How to Oil Windup Clocks

Unlike modern clocks with jewelled movements, antique windup clocks use steel pivots against brass bearing points to minimise friction between dissimilar metals. However, these pivot points dry out over time and need to be oiled periodically. Since clock oil is held in place by surface tension, if too much oil is applied, gravity breaks the surface tension, allowing the oil to drain away. If you apply proper techniques and have a special clock oiling kit, you can service your own clock without taking it to a clockmaker.

Remove the clock hands by lifting them off from underneath with a pair of needle-nose pliers. Undo the nuts holding the attaching clamps with the same pliers. Withdraw the clock movement from the case and lay it on a clean work surface.

Locate the small countersunk holes on the rear plate holding all the gears inside the movement; these are known as "oil sinks." Carefully insert the tip of the applicator provided in the clock oiling kit into one of the oil sinks. Apply a single drop of oil into the hole. Lubricate the rest of the oil sinks on the rear plate the same way.

Turn the clock over and lubricate all the visible oil sinks on the front plate with the same technique.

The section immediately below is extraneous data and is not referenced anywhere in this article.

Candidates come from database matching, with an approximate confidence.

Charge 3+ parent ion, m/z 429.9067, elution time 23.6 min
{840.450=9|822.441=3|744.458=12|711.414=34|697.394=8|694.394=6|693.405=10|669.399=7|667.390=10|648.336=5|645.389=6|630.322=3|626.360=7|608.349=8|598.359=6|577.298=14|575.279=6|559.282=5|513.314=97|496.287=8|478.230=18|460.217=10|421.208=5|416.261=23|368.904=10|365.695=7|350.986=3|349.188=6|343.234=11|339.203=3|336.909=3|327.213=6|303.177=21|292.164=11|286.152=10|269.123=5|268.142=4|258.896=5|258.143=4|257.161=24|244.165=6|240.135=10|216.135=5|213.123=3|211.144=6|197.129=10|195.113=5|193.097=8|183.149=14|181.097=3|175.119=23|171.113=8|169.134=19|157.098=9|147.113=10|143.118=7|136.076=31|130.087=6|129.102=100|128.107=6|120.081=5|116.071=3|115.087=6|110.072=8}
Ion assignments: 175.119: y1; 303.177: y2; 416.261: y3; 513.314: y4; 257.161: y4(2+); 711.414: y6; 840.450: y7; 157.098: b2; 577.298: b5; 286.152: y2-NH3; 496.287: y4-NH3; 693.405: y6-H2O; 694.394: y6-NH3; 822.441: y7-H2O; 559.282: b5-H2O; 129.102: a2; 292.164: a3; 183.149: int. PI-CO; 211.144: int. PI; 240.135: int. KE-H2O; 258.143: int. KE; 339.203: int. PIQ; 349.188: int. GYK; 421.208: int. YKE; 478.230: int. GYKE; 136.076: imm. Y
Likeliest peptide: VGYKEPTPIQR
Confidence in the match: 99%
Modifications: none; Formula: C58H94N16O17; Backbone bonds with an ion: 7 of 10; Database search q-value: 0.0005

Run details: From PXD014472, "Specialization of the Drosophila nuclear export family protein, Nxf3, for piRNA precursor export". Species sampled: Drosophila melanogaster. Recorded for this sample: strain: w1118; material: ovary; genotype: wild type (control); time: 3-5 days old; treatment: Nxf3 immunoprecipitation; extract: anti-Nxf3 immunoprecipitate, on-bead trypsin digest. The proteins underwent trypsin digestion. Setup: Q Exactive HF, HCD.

Insert the tip of the applicator into the centre of the movement between the two outer plates. Lubricate the end of the centre wheel and minute-hand shaft with a single drop of oil.

Place a single drop of oil each on the ratcheted escape wheel and on the two escape levers activates by the post on the side of the hairspring wheel.

Lubricate the oil sinks on all posts protruding from the front plate with a single drop of oil. Insert two drop of oil into each of the large holes used for winding the clock.

Insert the movement back into the case and slide the front plate between the holding clamps. Tighten the clamp nuts with the needle-nose pliers.

Hold the minute hand with a pair of tweezers and position it over the minute-hand shaft protruding through the dial. Gently press down on each side of the minute hand flange with the tips of the pliers; ensure the hand points to the 12 o'clock position while doing so. Re-attach the hour hand the same way, and ensure it points precisely toward the 6 o'clock position.

Set the hands to the correct time. Insert the key and wind up the clock to complete the servicing procedure.

Things You'll Need

  • Needle-nose pliers
  • Clock oiling kit
  • Tweezers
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About the Author

After graduating from the University of the Witwatersrand and qualifying as an aircraft engineer, Ian Kelly joined a Kitchen remodeling company and qualified as a Certified Kitchen Designer (CKD). Kelly then established an organization specializing in home improvement, including repair and maintenance of household appliances, garden equipment and lawn mowers.